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Canadiens Mailbag: NHL Trades, Monahan, Most Underrated Hab



Montreal Canadiens defenceman Johnathan Kovacevic

Welcome to the inaugural Monday Habs Mailbag, which will serve as an opportunity to answer the most pressing issues facing the Montreal Canadiens.

Let’s jump right into it.


During his first dozen games, Mailloux coasted on his raw talent and physical maturity, which was incredibly worrying when evaluating his ability to transition his skill set in the NHL.

He won’t be able to overpower every opponent when playing professional hockey, nor will he be facing goaltenders that simply can’t keep up with his excellent shot.

But in recent games, Mailloux has shown a significant uptick in results in a few crucial areas, most notably, from a defensive point of view.

His positioning and gap control have been points of pride over the last stretch of games, and those improvements will be much more important than his scoring pace when it comes to earning a role in the NHL, or even the AHL.


The Habs, as a whole, are missing Monahan.

Kent Hughes is without a player who serves as a conduit for offence regardless of who he plays with, which lowers the overall value of his players that are currently on the trade market.

Martin St-Louis is missing an above-average centre, one of only two on the roster, which has caused many issues for the Canadiens’ head coach, as he attempts to spread his limited talent throughout the lineup.

Not to mention, Monahan is virtually guaranteed to be moved at the deadline, and his recent injury throws cold water on his value.

As for the possibility of keeping him at the deadline, I’d suggest the odds are as close to zero as possible.

There are so few quality centres on the trade market that Hughes will certainly want to take advantage of the leverage provided by the scarcity of talent.

First Trip To The Cathedral

First off, I’m beyond happy for you.

When I was working for the Canadiens during their Stanley Cup final run, I was lucky enough to witness several fathers and daughters enjoy their first taste of Habs glory together.

It was the start of a lifelong love story with the greatest franchise in hockey, and an important bond between parent and child that will serve them well as their children navigate the choppy waters of life.

So, here’s the lowdown on making her trip special.

I’d suggest eating before entering the arena. There’s a McDonald’s nearby, as well as a grocery store if that’s more your speed. The food at the Bell Centre is mediocre, at best, and quite expensive.

If she is interested in meeting the Canadiens players as they drive into the Bell Centre, you can show up early at the Saint-Antoine parking garage entrance. Players usually start to arrive around 3 or 4 PM local time, and they will sign a couple of autographs on most days.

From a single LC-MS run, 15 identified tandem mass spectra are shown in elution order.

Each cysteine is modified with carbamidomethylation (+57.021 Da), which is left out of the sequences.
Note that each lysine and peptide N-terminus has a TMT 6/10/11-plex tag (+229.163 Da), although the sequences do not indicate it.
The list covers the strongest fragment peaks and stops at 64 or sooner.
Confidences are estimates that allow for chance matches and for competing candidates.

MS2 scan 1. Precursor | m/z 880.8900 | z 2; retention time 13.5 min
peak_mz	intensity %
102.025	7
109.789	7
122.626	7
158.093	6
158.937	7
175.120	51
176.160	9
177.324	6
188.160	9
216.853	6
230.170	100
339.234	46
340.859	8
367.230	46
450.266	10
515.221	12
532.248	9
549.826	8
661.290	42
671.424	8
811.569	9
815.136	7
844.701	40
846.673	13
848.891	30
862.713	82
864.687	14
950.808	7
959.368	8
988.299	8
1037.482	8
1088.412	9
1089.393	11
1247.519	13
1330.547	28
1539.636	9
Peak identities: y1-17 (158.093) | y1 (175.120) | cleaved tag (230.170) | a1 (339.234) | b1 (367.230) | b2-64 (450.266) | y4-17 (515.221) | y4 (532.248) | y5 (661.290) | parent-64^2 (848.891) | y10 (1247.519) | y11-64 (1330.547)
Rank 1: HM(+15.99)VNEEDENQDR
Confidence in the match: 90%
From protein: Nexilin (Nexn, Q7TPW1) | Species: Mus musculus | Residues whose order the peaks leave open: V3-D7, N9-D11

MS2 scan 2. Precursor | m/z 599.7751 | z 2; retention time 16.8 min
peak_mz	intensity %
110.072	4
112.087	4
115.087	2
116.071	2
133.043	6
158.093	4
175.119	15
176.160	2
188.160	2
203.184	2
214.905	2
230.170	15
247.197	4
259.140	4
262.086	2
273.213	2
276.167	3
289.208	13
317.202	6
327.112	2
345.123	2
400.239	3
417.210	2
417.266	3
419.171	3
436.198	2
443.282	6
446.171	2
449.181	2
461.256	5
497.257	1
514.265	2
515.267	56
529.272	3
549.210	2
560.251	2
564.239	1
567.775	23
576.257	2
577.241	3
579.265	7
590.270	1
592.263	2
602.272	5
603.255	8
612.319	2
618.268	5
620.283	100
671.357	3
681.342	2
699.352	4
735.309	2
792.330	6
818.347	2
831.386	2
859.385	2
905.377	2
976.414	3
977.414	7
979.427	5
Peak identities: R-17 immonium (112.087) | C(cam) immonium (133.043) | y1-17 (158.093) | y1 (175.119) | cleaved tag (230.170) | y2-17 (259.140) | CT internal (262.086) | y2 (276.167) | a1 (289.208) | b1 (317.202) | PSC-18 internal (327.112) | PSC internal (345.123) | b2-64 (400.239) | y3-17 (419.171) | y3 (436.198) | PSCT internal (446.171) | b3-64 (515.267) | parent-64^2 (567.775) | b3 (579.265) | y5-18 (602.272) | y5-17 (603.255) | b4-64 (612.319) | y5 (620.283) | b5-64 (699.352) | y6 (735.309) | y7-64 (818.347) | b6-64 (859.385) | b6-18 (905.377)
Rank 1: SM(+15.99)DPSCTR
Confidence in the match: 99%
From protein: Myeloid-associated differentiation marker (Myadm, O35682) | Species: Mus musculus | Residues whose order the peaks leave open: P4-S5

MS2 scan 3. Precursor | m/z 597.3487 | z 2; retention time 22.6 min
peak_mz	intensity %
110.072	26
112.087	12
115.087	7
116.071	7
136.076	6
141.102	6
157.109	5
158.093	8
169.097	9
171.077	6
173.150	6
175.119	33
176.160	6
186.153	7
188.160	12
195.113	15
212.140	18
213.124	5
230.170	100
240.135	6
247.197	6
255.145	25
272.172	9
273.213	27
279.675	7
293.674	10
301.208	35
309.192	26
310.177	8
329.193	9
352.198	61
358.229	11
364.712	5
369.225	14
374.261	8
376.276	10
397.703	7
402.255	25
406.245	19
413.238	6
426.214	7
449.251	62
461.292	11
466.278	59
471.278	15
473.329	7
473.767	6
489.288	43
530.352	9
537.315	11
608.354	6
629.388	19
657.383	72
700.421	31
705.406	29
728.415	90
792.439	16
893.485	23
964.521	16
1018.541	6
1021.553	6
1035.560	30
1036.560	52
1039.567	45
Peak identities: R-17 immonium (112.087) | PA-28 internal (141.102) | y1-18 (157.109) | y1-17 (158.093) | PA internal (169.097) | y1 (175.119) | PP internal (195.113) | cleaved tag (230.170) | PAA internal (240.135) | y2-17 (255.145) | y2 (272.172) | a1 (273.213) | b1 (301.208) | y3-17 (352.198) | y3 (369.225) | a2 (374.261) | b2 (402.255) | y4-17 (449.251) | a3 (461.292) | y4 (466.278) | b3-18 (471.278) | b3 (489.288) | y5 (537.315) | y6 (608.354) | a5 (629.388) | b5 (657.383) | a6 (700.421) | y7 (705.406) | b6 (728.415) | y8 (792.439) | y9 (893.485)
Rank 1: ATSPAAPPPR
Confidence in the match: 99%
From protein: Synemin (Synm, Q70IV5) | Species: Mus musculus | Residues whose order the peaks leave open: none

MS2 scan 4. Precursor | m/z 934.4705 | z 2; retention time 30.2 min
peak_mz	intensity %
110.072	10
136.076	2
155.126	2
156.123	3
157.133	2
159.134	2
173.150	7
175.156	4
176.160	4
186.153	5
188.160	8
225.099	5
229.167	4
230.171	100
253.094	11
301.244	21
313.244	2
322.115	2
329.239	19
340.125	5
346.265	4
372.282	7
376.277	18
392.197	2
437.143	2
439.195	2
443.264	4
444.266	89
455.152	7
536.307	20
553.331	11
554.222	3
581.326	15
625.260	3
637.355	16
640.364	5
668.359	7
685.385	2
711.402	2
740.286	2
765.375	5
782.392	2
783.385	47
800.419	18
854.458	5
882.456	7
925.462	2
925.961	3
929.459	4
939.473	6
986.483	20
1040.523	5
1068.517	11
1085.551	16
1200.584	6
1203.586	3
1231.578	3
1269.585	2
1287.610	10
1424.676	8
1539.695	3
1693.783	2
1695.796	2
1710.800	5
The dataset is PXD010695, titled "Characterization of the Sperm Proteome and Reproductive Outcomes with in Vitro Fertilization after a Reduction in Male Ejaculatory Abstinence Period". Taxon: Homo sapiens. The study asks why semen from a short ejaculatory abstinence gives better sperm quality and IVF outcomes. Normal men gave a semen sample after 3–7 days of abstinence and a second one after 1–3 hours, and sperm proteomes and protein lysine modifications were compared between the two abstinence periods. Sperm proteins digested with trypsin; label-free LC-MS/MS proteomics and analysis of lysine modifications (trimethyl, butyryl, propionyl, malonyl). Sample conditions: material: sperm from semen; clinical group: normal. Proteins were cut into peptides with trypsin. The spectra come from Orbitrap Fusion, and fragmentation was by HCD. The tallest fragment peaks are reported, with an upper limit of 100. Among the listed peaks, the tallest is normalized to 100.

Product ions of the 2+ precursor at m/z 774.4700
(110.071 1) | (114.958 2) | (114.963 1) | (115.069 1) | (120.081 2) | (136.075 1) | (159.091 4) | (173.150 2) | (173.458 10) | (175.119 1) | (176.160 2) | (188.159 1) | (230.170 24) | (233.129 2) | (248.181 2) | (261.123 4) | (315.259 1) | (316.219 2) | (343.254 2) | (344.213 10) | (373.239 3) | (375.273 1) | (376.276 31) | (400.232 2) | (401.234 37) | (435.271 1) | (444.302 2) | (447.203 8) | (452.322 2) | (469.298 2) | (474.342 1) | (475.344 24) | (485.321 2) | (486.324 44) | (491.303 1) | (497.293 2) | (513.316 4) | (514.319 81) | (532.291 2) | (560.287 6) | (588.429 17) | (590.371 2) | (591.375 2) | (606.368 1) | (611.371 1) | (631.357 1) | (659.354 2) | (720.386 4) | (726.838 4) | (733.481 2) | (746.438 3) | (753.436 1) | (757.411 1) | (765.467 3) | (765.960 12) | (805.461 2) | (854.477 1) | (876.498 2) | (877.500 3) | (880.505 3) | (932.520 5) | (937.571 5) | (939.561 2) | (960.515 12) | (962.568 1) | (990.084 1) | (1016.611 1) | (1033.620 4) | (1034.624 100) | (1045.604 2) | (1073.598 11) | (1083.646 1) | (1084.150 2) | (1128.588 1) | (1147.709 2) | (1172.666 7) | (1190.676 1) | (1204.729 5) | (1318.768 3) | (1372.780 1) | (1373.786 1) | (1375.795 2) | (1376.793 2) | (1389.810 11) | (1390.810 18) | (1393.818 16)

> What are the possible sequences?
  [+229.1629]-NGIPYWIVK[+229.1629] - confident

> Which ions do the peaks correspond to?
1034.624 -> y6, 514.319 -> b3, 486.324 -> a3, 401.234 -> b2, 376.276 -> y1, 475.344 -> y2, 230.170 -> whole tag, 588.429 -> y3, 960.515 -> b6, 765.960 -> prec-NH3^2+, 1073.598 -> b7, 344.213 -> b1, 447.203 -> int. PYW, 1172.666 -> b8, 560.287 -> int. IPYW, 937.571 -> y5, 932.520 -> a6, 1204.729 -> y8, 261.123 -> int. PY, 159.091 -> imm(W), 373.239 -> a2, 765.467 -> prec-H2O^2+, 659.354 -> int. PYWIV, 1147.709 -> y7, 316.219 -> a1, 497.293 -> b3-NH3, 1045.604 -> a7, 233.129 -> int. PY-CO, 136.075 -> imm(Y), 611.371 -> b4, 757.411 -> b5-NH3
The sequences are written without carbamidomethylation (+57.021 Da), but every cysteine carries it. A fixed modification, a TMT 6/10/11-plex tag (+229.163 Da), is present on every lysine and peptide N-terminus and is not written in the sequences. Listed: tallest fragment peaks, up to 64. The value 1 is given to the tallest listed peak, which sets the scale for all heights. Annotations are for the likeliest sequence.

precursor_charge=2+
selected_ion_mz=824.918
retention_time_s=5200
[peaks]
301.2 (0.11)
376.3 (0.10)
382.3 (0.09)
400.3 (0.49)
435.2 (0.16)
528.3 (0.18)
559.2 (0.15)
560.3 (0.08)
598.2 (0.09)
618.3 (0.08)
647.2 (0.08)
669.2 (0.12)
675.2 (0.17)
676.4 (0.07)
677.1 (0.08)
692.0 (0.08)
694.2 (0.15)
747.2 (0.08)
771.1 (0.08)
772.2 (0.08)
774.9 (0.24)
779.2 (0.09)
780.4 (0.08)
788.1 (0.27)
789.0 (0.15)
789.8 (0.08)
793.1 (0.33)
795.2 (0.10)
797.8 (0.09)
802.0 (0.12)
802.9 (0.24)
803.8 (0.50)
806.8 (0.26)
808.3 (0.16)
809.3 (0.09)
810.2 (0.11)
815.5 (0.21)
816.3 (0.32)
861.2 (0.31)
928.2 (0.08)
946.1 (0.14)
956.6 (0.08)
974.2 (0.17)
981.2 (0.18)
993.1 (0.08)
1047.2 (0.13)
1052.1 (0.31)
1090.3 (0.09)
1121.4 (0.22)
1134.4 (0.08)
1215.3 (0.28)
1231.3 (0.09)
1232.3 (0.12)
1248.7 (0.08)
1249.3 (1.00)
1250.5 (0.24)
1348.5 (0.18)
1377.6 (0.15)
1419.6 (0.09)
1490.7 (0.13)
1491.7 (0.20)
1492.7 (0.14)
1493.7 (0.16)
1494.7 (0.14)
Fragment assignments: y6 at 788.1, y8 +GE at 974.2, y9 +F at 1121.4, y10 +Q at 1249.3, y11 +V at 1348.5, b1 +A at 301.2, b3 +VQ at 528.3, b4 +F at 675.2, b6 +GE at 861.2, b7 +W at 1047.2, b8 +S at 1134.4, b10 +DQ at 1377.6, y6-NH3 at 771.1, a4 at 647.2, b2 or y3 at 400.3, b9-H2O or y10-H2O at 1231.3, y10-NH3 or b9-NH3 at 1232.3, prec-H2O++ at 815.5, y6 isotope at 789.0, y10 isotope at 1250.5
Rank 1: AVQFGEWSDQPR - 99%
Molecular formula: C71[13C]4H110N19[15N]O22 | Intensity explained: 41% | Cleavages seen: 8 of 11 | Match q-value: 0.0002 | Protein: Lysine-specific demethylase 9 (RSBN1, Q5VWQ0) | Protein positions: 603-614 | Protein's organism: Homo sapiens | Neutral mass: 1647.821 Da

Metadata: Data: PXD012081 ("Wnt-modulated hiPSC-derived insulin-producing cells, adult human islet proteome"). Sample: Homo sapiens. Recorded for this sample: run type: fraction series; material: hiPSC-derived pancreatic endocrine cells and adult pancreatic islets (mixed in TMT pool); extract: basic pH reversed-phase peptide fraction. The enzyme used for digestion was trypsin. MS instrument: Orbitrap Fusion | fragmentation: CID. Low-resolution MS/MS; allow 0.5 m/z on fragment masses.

If you hang around past 4, you’ll probably witness head coach Martin St-Louis arrives with his trusty backpack in tow. St-Louis usually takes the time to say hi to the fans and take pictures.

Your idea of bribing players with food is the epitome of a great game plan. Especially since Allen will surely recognize the source of the food, as he’s a proud New Brunswicker.

You can make a sign before entering the game to catch his attention, and I’d suggest mentioning you’re coming from his province somewhere on the sign.

During warmups the Canadiens always allow young fans to get a front-row seat to the pre-game festivities, but it’s a first-come, first-served system.

So head there early to get a good spot.

There are a ton of trinkets available at Tricolore Sports, and some of them are reasonable. I found that most kids tend to gravitate toward the Youppi! plush doll.

If you take a walk around the 100 level, you can find Youppi!’s corner and a few other activities for children, including a mock locker room.

There’s even an escape room option, though I heard the experience was expensive, and mediocre at best, not to mention it’s geared toward adults rather than children.

But more than anything, it will be a special experience, regardless of how much money you spend or how many Canadiens shrines you visit.

She’ll surely have a million questions, and as you try to remember why it’s called a Zamboni, you’ll be forging a link that will last a lifetime.

Have fun and don’t worry about making it special.

Even without all the bells and whistles, it’ll be very special for both of you.

NHL Trade Market


Underrated Hab

For a while, I would have suggested Jake Allen or Samuel Montembeault deserve the honour of being called the Canadiens’ most underrated player, but if we consider the entire season, there’s probably only one answer: Johnathan Kovacevic.

Not only does he produce some of the best underlying numbers on the team, but he’s also shown incredible consistency despite his lack of NHL experience.

Kovacevic isn’t a game-changing presence, but he’s a stabilizing presence, which is quite a boon for the coaching staff, especially when you consider how many rookies are in the lineup on any given night.

Also, tacos are great.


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There are few quality centers in the NHL. Do the Habs need quality centers for the next 3 years so the center prospects can develop?. Should they trade Sean will they have to trade for another center to replace him. Are Nick, Dvorak, Drouin and Evans the answer for the next 3 years so the team can DEVELOP a winning attitude or just go on struggling until the prospects develop?


Drouin is a UFA, so he’s not going to be here next season.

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